A NEWS item in this paper datelined Lahore informed us last week that the Punjab government will be allowing online access to all its laws, rules and regulations in two months.
This should be welcomed as one of the most positive moves to be considered by any government in the country — assuming this actually happens. In a state which claims to be democratic, transparency of governance is the foremost requirement if citizens are to be part of the process of governing themselves.
Needless to say, this has been one of the weakest areas of our national life. Since Pakistan has been a democracy only intermittently, it has never been considered necessary to take people into confidence about all the policies and decisions of the government even though they have a direct and long-term bearing on the lives of Pakistan's citizens.
As we moved towards a democratic dispensation, public demand for information and transparency escalated. The realisation has dawned on people that information and knowledge brings with them empowerment. Hence the pressure for a law recognising the right to information, which we got in the form of an ordinance handed down to us by a military dictator in 2002.
But it never helped. The beneficiaries of this law — the people — had no way of having it enforced. In other words there was no way for a citizen who asked for some information to force the concerned department to provide it. Small wonder it is an endless wait for applicants seeking information on some matter. They never get it.
In this situation, there have been only two avenues open to a person seeking information — admittedly not an enviable situation. Most people are happy remaining in the state of bliss that ignorance brings with it. Others — the more curious ones — are happy turning to the first avenue. They pick up whatever the media offers them — unfortunately a major chunk of it being unauthentic and incomplete.
I should add that it is not just the electronic media that has to shoulder the blame. Newspapers, cellphone text messages, emails and radio are equally gung-ho about the information dished out with great abandon.
The second avenue is the Internet. On this count too one cannot vouch for the authenticity of the information provided. But if it is an official website then one accepts it as such from the source that has posted it. At least one cannot push the blame onto irresponsible journalists or others who don't check their facts before they forward a message they receive.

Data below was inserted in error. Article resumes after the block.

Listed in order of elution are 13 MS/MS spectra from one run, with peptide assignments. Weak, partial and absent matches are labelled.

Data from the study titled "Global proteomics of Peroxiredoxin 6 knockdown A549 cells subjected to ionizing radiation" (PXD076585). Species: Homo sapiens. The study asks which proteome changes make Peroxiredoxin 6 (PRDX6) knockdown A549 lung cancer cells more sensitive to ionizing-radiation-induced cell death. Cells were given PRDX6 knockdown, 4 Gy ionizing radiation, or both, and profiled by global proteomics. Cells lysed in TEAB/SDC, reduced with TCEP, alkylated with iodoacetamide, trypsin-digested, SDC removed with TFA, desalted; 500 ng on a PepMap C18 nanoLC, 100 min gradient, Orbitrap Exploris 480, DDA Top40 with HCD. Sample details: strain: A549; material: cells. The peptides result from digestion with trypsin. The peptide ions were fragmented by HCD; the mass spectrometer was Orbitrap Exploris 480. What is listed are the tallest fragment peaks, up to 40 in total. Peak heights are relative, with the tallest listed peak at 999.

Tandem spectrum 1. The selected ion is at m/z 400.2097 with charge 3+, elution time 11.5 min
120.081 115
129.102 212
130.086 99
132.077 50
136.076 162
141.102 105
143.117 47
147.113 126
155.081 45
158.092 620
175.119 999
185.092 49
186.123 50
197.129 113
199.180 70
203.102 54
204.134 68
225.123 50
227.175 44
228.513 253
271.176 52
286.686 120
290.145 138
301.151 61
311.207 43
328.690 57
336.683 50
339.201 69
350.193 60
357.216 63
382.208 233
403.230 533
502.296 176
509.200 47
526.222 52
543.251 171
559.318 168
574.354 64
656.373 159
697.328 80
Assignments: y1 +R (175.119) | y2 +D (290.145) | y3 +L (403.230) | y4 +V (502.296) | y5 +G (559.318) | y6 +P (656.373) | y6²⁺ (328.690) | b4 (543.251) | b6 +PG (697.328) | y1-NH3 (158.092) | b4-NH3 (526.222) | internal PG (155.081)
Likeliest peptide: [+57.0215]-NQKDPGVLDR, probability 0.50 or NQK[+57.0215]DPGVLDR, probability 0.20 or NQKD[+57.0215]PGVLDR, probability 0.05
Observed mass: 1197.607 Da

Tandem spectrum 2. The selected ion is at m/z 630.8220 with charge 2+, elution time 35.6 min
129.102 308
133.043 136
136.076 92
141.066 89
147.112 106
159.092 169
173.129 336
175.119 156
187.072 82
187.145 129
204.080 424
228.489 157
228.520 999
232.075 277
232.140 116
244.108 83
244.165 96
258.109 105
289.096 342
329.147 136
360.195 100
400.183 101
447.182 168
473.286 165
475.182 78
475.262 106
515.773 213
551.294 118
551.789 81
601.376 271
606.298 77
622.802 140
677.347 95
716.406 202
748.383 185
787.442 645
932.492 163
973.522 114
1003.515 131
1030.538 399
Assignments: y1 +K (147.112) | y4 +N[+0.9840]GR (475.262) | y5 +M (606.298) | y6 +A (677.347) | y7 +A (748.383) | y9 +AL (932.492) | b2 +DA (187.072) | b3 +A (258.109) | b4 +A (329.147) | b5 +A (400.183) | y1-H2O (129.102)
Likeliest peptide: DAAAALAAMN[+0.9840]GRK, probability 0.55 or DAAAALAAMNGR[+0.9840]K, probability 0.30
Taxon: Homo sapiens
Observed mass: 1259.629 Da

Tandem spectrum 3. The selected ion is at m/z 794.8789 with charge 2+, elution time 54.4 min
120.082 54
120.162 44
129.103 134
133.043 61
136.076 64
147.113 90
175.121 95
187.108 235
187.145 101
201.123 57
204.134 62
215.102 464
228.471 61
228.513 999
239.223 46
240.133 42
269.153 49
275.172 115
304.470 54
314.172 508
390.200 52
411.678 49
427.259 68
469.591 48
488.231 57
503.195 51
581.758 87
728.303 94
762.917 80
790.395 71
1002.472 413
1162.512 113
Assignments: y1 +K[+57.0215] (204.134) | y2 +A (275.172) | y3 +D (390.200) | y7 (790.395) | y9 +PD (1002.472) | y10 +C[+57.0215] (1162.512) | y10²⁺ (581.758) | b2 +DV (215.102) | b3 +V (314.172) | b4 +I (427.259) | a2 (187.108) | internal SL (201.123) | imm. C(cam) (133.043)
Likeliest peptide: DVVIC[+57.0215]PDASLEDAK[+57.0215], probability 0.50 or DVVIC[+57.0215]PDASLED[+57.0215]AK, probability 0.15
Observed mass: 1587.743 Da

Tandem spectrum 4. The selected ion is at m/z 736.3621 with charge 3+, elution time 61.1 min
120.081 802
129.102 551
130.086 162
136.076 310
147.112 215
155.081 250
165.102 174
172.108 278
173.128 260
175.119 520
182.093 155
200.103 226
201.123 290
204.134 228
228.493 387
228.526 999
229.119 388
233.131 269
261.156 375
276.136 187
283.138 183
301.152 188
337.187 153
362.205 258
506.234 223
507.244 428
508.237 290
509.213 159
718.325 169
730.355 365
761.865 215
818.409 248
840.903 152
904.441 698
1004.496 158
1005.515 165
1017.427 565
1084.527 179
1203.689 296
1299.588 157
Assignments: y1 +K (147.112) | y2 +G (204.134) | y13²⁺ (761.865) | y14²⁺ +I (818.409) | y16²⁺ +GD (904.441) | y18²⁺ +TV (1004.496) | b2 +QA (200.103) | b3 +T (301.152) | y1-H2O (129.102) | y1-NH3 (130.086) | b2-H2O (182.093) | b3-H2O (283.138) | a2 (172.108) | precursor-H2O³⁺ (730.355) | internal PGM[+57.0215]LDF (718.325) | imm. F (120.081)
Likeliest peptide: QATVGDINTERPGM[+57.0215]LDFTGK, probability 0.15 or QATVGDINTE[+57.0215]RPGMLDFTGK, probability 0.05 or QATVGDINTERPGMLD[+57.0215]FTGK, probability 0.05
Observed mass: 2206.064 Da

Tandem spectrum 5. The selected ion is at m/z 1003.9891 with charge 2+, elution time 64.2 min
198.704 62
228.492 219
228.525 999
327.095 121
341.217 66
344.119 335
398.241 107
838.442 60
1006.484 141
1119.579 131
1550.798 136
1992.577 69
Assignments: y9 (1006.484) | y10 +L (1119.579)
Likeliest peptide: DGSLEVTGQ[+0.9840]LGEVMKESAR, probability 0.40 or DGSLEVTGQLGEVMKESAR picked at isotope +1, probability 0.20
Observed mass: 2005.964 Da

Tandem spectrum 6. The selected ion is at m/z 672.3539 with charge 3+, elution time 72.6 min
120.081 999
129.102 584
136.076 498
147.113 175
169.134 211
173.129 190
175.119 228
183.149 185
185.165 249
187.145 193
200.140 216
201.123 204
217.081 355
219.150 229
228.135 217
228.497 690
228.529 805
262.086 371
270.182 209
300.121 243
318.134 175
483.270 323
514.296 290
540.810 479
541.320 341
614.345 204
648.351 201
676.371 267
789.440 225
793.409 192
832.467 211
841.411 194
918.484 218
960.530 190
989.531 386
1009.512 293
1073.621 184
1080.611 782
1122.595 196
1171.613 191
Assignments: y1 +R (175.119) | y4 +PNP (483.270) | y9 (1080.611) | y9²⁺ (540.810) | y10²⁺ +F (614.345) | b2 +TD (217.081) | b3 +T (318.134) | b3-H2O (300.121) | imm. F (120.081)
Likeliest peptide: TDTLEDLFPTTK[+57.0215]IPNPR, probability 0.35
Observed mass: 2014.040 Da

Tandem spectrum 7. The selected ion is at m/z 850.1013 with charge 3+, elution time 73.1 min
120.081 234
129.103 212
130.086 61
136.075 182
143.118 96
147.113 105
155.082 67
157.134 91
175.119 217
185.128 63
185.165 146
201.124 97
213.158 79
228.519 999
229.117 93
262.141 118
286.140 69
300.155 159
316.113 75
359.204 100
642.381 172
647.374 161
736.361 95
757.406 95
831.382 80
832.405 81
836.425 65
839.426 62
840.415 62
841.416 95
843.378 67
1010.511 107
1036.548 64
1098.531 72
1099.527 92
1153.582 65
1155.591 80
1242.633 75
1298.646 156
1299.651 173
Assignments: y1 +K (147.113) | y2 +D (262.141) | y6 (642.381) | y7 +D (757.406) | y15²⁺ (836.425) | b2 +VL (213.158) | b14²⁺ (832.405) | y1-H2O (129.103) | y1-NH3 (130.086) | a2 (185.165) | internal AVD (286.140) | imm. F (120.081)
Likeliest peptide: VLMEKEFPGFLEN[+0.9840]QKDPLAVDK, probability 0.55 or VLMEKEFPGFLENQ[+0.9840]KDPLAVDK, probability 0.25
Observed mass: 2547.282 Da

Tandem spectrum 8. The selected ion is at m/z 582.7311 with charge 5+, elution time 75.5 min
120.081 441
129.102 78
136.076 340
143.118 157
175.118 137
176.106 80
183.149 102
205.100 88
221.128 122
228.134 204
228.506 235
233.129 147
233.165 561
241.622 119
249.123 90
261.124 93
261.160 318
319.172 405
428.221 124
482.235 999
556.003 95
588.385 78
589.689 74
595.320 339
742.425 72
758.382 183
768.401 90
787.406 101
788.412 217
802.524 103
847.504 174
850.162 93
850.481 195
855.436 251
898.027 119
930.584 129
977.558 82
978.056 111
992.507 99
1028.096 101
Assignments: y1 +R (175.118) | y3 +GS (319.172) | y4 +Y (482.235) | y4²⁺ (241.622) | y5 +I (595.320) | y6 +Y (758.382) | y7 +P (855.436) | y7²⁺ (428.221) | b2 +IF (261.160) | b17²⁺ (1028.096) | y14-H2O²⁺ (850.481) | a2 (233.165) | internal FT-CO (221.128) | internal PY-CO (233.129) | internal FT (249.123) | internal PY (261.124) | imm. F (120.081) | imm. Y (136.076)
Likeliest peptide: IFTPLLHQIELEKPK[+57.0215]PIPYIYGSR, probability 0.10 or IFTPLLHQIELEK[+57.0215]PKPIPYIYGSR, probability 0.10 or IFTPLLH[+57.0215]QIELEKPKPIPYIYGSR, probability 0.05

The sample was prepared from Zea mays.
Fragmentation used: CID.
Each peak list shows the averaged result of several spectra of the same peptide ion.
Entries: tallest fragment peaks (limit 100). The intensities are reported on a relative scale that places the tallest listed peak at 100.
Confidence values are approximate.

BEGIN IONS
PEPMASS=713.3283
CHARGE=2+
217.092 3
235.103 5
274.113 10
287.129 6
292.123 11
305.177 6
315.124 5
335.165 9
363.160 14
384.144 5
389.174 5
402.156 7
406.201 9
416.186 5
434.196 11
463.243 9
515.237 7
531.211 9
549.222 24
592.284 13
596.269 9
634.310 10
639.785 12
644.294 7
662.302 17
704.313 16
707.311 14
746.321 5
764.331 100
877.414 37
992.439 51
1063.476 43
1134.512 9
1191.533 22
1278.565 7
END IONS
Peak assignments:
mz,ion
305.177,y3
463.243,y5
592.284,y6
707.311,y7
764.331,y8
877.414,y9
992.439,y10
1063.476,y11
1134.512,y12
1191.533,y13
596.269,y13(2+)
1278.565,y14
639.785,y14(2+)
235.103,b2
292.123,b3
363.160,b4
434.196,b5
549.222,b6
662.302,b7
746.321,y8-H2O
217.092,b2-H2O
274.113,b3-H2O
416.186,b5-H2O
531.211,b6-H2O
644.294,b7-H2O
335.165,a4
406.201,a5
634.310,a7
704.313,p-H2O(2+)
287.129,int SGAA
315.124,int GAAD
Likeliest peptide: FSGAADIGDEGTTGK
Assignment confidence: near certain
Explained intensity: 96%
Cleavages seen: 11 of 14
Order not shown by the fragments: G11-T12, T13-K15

This is why the Punjab government must be commended for this step. One can understand the chief secretary's decision to give two months to various departments to verify the text of the matter being put up. He is absolutely right in saying that the laws that have been uploaded on the website that has yet to be made operational will be quoted for settling legal disputes and if there are any errors it could lead to legal complications.
One will however have to wait with trepidation for June. Why this concern? The news item reporting this move also stated that some secretaries objected to the idea saying this could expose the government's will to enforce certain laws. The chief secretary overruled the objection reportedly saying there was “no need to hide a law already enacted by the provincial government”. It appears that Chief Secretary Nasir Mahmood Khosa is a rare bureaucrat who has nothing to hide. The number of skeletons various government departments have to hide in their cupboards could fill all the graveyards in Pakistan.
Why can't the other provincial governments follow suit? True the federal ministries do have websites that carry the text of laws and policies enacted by them. But not all of them are always available. Besides the sub-laws —the rules and regulations framed under a law — are not always there and it leaves people in the dark.
It is also important that the drafts of bills and policies in the making should be made available on websites. In this way citizens can be involved in the policymaking process by sending in their views and suggestions on the drafts of laws before they are enacted. This feedback, especially from experts, would be useful if it comes before the law/policy is finalised so that recommendations can be taken into account.
Take the case of the proposed Library Act 2010. On March 10 this paper reported that the Senate's Standing Committee on Education had approved this bill and it was to be put up in both houses of parliament. Since then I have been trying to get hold of this document but it has proved to be an impossible task. Had a website of the nature now being considered by Punjab been operating at the federal level, the details of such a law should have been easily available on the website as soon as the committee had adopted it.
It seems it will be made public after the Senate and the National Assembly have discussed and adopted it. Should not the Pakistan Library Association, which helped draft the bill, be taken into confidence at every stage? This calls for transparency which is fundamental to a democratic government that encourages a participatory process.
With all the technology available for communication in Pakistan, one cannot now say that the government is constrained by lack of facilities. If it fails to make information available to the people it is by design and not default. Why should there be anything to hide? Only those governments are wary about letting people know about the nitty-gritty of policymaking and legislation that fear exposure.
That is why Keith Ashdown, the vice-president of Citizens for Responsibility and Ethics in Washington, calls transparency a “disinfectant” that could change the discourse drastically by disclosing everything to the people. He adds, thus alone would “the checks and balances” be instituted that would ensure that the money is well spent.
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